A Washington-area native, Herb Schlickenmaier brings his unique experience to all of his customers. While attending the University of Maryland, College Park, Maryland, in the early 1970s, pursuing his undergraduate work in Aerospace Engineering, Herb actively engaged his passion for all things aviation and aeronautics. His professional career was formed in the Civil Service, beginning with the FAA in the 1970s through the 1980s, growing with NASA in the 1990s through 2008. In 2008, Herb began working in the private sector.
Time at the NASA
Herb was selected as the RTOP Program Manager for Aeronautics Controls and Guidance in the NASA Office of Aeronautics and Space Technology in 1991. An “RTOP” was the Research Technology Operating Plan. The OAST was organized around Aeronautics Technology and Space Technology. Aeronautics technology focused on aeronautics-vehicle categories, such as Subsonic and Rotorcraft, Supersonic, Fighter-Attack and Hypersonics. There was also a final non-vehicle category that focused on theory within a discipline. Space technology had its own organization, as well. And then there were the “discipline divisions,” which maintained the aeronautics and space technology disciplines, such as propulsion, structures, controls and guidance, aerodynamics, and flight research. And rather than subjugating one group to the other, OAST actually managed as a true matrix organization, with the Technology Divisions doing the up-and-out strategic management and the discipline division supporting the down-and-in research management. When done correctly, it was a marvel to watch.
In this environment, Herb was responsible for aeronautics controls and guidance for subsonic vehicles (which included the airborne windshear that he started in the FAA, as well as new effort that looked at an air traffic automation system that integrated the Center and Terminal planning using time-based separation, as well as human-centered aircraft automation, among others), supersonic vehicles (which focused almost exclusively on synthetic vision systems for the proposed High-Speed Civil Transport, as well as some sensors work), Fighter-Attack (predominantly focused on vectored thrust to support high angle-of-attack, highly agile vehicles), and Hypersonics (that focused on controls and guidance with the flight testing of the National Aero-Space Plane — the NASP — and the Rockwell X-30). Along with the vehicle efforts, Control Theory was another focus area that was supported at NASA Langley and NASA Ames in their respective Controls Branches.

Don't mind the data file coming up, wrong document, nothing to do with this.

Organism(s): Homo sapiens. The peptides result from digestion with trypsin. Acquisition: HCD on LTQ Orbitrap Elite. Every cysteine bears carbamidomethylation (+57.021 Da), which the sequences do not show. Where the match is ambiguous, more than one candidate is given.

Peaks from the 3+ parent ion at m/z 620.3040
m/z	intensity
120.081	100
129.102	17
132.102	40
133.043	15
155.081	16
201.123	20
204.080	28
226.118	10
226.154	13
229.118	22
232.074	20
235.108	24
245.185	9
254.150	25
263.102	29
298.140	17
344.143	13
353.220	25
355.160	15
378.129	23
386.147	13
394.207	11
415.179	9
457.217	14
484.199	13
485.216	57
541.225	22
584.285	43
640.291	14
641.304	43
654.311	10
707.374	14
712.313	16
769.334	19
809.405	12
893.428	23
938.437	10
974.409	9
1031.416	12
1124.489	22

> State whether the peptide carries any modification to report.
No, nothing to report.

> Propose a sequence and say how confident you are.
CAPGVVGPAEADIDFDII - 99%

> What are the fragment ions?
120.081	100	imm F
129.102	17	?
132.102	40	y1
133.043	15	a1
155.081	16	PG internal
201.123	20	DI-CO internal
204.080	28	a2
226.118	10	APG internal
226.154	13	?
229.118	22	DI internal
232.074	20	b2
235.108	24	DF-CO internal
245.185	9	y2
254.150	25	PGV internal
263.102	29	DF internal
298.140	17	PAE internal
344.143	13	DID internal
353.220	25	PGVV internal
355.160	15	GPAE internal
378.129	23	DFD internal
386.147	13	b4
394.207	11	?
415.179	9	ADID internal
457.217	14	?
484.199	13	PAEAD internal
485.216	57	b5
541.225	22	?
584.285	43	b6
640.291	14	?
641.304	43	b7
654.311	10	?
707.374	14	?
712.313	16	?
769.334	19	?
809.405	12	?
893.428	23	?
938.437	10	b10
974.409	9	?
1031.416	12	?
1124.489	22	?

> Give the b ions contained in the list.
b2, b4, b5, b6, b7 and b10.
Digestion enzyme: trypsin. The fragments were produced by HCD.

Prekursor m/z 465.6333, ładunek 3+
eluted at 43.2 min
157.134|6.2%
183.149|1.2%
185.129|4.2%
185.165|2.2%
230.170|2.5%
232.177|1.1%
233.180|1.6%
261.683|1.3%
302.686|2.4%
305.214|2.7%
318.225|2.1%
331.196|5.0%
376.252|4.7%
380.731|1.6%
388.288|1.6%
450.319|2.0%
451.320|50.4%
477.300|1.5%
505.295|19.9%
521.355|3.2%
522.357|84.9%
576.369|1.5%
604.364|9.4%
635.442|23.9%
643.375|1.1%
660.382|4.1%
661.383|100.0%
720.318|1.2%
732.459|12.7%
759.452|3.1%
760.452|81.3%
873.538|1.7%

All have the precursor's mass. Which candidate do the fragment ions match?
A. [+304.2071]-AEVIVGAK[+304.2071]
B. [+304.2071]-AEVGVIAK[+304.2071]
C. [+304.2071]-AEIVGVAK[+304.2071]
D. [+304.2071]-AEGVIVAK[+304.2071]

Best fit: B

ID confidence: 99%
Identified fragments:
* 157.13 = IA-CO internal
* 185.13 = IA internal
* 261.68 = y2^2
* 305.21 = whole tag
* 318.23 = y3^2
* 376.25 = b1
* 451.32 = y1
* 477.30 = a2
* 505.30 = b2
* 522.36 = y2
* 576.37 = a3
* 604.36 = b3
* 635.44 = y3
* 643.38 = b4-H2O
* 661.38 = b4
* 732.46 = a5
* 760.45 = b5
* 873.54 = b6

During the early years, Herb was responsible for bringing NASA together with the FAA for the subsonic efforts in Airborne Windshear and the Center-TRACON Automation System (CTAS).
While still at FAA, Herb participated with the FAA Administrator and the Associate Administrator for Aviation Safety, in the matter of four airlines that were seeking an exemption to the new FAA regulation 121.358, “Low-altitude windshear system equipment requirements,” in order to allow these four airlines to await the availability of the new NASA-FAA forward-looking airborne windshear technology that the avionics manufacturers were pursuing. The exemption 5256 to FAR 121.358, asked to delay the implementation of the current technology in lieu of having the forward-looking technology. The catch would be that if an airline failed to meet the requirements, they would be required to install the current technology, along with a penalty. Herb invited the NASA Langley team to participate. After the FAA Administrator asked his questions, and saw the progress that the project had accomplished, he took the exemption in hand, and signed it on the spot. This turned the FAA-NASA project from a “technology push” effort into a “technology pull” program with the stroke of a pen.